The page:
Bell peppers can be tricky to grow. They are often susceptible to diseases and pests, and can deliver underwhelming yields as a result. But what if there was an alternative?
Carmen peppers are exactly that: a sweet pepper that is less fussy and more productive than many bell varieties. While these red peppers don’t have the stuffable shape of a bell, they deliver on yield and flavor.
Carmen Pepper Info
The Carmen pepper is a hybrid variety based on the classic corno di toro pepper. Also known as Italian bull’s horn peppers, these sweet peppers are perfect for roasting, salads, stuffing, and even making homemade sweet paprika powder.
|Name||Carmen, corno di toro|
|Heat level (Scoville)||0 SHUs (no heat)|
|Flavor||Sweet and fruity, similar to red bell pepper|
|Uses||Stuffing, roasting, frying, homemade paprika|
|Light||Full sun or afternoon shade|
|Watering||Evenly moist, good drainage|
|Seeds||Johnnys, Seeds n Such, Totally Tomato|
This variety was originally bred by Johnny’s Selected Seeds and was named after the gypsy Carmen in the French opera. It went on to win an AAS award in 2006 for it’s unique shape, sweetness, and earliness to ripen (about 75 days after transplanting).
Carmen Pepper Flavor and Uses
One of the highlights of the Carmen pepper is its sweet flavor. Not only are they sweet when red, but they are also plenty sweet before ripening, when green.
This is a great characteristic, as many bell peppers will be bitter and vegetal. With Carmens, you can harvest anytime after they reach their full size and expect great flavor. However, we prefer to allow them to ripen before picking for the best flavor.
Other than being sweet, the peppers have a fruity, red bell pepper like taste. The walls of the peppers are not quite as thick as a big bell pepper, but are still thicker than most peppers, great for stuffing.
Carmen pepper uses:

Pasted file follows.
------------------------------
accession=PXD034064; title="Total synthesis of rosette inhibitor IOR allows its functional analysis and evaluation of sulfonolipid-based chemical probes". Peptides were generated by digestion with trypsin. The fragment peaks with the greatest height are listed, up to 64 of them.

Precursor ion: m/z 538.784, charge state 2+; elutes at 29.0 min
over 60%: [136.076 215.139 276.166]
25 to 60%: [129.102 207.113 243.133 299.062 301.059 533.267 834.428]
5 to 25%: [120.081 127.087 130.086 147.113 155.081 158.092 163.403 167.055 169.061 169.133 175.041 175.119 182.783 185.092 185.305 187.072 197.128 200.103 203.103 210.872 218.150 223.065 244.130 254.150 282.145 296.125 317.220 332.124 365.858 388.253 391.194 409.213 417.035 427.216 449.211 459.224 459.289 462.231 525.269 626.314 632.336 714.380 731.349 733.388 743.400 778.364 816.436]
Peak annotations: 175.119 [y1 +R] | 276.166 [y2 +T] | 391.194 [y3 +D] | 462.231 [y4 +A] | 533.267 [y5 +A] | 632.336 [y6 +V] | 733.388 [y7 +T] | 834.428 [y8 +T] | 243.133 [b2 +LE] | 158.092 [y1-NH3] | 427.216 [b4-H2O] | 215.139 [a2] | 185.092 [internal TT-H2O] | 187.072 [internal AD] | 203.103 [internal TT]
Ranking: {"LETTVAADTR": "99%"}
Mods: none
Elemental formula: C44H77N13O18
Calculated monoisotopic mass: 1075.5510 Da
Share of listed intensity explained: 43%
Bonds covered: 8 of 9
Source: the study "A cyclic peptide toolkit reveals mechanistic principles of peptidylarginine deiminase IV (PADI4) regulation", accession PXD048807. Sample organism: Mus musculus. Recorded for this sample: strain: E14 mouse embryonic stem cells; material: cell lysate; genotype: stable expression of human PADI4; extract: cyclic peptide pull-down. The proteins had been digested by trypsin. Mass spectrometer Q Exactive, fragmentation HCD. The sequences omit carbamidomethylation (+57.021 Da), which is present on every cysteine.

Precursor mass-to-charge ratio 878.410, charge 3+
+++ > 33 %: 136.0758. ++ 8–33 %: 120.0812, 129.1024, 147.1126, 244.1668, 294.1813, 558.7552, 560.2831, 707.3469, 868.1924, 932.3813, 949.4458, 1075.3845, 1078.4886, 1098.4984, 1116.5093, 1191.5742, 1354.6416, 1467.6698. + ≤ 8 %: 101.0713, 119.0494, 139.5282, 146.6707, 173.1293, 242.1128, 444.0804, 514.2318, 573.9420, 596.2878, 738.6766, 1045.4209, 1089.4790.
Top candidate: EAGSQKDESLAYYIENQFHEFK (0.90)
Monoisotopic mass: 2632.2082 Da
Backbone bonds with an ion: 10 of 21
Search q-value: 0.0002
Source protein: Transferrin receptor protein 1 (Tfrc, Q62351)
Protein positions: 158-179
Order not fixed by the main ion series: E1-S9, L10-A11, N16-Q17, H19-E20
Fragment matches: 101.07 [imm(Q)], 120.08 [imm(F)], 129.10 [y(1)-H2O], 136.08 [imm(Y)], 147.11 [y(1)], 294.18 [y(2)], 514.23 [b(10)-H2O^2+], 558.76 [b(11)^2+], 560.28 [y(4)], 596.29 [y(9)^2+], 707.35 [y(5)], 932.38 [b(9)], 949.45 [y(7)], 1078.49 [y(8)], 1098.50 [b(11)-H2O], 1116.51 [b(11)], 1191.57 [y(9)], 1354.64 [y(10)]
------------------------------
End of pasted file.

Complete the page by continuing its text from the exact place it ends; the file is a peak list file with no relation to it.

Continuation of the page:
- Roasting and peeling
- Fresh eating (salads, dips)
- Fresh salsa
- Paprika powder
Carmen Pepper Growing
The Carmen pepper is just as easy to grow from seed as any other large sweet pepper. If you have grown bell peppers, then you can grow this variety using a similar approach. I recommend using a container of at least 5 gallons, but growing in the ground is ideal for maximum plant size and yield.
In ideal growing conditions, these plants can grow to be very tall. Just look at this Carmen pepper plant grown by a Pepper Geek reader at well over 6 feet tall!
As you would expect, these plants do require adequate support to prevent broken branches and bent plants. As the fruits swell and become heavy, the branches tend to droop.
I recommend using a sturdy, tall stake, or a large metal cage made from strong steel for support. If the soil is full of nutrients, the plants will thrive.
Also, these plants grow well when clustered together in groups of 2 or 3 plants (planted within a few inches of each other. The extra foliage helps shade the fruits from direct sun exposure, reducing sun scald.
The Carmen pepper is a great choice for newer gardeners who want a reliable, high-yielding sweet pepper. There are also great bell pepper varieties, but we have found the Carmen to be particularly successful in our gardens.